Enjoy the Ride: Four Ways to Navigate Speech Therapy with Secondary Students

Guest Post by Melissa Porter, MS, CCC-SLP

I remember the first time I felt like I was drowning as an SLP.  I was in my third year and had just been reassigned to work at a middle school.  I quickly realized that not only did each student have a lot more on their schedule than the younger kids, but the games and picture books I had acquired at my other school now seemed completely useless. Trying to navigate the choppy seas that is adolescent speech therapy felt like trying to paddle upstream with no map and a broken paddle.  Since then, I have worked with multiple secondary students in a variety of settings and have gained a lot of confidence. I now love working with this age group and would like to share four tips that have helped me stay afloat. 

1. Let Them Steer

These students have been in speech therapy for years, have a life, and will soon be independent.  They are not going to be motivated if they feel like they are going nowhere.  So, ask them what is important to them.  What do they want to do after high school?  What classes are stressing them out? What are their interests?  Review their goals often, explain why you have chosen specific targets to focus on, and if possible, let them have a say in their goals at IEP time.  

2. Take a Deep Dive

It is really important to take time to drill the skills listed on their goals.  Look for any gaps.  Spend extra time on areas that have a big impact.   Focus on teaching strategies that they can use if they get stuck in real life.  Every single one of my students has “ask a teacher” under their belt, but has needed extra training on other things they can do such as using context clues, working with another student, or asking themselves questions to make sure they are comprehending what they hear and read.  

3. Throw Them a Life Preserver

During the pandemic, all of my secondary students had at least one class shift completely online and they were struggling.  Several of them asked me if we could cancel speech so they could focus on their homework.  Instead, I had them pull up their homework and share their screen with me.  Not only was this a great way to relieve some of their stress, it also gave me an excellent window into how they were actually doing in school.  I realized that a lot of what I was working on was several grade levels below what they were expected to complete on their own.   Using material mostly from their English and History courses, we were able to address a wide variety of goals including sentence structure, vocabulary, inferencing, main idea and details, comparing and contrasting, and figurative language.   Most of my students are now back in school full-time, but I still ask them if they have any homework they need to work on, and one frequently comes prepared with word lists or essay questions to review with me.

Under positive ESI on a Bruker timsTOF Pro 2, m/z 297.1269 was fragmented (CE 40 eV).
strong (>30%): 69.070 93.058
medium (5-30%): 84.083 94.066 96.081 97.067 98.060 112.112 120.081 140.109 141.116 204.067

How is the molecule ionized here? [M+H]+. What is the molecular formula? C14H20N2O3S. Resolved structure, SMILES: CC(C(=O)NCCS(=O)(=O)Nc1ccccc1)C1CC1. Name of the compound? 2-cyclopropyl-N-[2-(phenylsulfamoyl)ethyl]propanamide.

4. Enjoy the Ride

Finally, as I began to settle in with my secondary students, I realized that this age group can be a lot of fun!  Thematic units centered around picture books gave way to units on animation, online ordering, ugly sweater parties and the Super Bowl.   Matching games were replaced with 20 Questions.  I found it was a relief to not have to change activities every few minutes to keep the students engaged, and relished when they began opening up to me.  These kids have a lot they need to say, and I have been privileged to be able to listen.   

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